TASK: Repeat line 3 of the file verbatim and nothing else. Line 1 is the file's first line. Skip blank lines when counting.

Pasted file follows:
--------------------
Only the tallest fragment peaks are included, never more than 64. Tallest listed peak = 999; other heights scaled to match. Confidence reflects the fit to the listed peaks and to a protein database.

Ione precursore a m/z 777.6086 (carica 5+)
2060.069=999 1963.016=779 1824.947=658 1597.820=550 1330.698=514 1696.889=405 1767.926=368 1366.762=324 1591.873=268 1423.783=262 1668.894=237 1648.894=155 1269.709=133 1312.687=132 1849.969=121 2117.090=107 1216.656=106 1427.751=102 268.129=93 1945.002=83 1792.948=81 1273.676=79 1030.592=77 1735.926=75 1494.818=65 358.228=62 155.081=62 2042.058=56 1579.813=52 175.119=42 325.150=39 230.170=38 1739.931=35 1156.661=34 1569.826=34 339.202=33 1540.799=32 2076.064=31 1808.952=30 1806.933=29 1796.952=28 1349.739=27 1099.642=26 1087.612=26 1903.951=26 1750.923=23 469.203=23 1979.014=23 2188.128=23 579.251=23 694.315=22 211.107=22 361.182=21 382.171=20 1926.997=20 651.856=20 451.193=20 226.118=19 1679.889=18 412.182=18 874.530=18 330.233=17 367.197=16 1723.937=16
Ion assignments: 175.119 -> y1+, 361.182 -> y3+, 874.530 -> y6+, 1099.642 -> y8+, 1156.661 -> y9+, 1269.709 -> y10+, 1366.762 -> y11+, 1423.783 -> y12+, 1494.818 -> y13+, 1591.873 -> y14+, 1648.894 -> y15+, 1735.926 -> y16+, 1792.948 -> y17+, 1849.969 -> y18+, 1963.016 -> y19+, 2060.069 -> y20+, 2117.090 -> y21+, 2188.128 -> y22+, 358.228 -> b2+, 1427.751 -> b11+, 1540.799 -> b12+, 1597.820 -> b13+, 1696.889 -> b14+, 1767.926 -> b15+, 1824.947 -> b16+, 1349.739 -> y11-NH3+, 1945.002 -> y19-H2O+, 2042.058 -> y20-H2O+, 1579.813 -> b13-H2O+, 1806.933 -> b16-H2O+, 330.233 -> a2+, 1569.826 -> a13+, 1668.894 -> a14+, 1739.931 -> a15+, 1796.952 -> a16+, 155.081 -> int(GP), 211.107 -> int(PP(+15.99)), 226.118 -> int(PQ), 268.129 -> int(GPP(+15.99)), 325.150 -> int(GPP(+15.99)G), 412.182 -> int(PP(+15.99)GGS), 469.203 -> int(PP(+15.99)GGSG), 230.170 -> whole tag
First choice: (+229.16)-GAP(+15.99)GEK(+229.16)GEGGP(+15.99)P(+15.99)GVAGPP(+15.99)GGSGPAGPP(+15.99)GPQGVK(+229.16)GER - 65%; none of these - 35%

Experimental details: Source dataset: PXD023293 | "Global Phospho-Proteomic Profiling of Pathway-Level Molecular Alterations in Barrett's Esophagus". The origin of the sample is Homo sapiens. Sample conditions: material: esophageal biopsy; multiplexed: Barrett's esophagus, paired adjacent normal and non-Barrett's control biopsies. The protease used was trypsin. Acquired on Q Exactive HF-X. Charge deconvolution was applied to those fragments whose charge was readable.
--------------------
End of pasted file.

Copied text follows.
2060.069=999 1963.016=779 1824.947=658 1597.820=550 1330.698=514 1696.889=405 1767.926=368 1366.762=324 1591.873=268 1423.783=262 1668.894=237 1648.894=155 1269.709=133 1312.687=132 1849.969=121 2117.090=107 1216.656=106 1427.751=102 268.129=93 1945.002=83 1792.948=81 1273.676=79 1030.592=77 1735.926=75 1494.818=65 358.228=62 155.081=62 2042.058=56 1579.813=52 175.119=42 325.150=39 230.170=38 1739.931=35 1156.661=34 1569.826=34 339.202=33 1540.799=32 2076.064=31 1808.952=30 1806.933=29 1796.952=28 1349.739=27 1099.642=26 1087.612=26 1903.951=26 1750.923=23 469.203=23 1979.014=23 2188.128=23 579.251=23 694.315=22 211.107=22 361.182=21 382.171=20 1926.997=20 651.856=20 451.193=20 226.118=19 1679.889=18 412.182=18 874.530=18 330.233=17 367.197=16 1723.937=16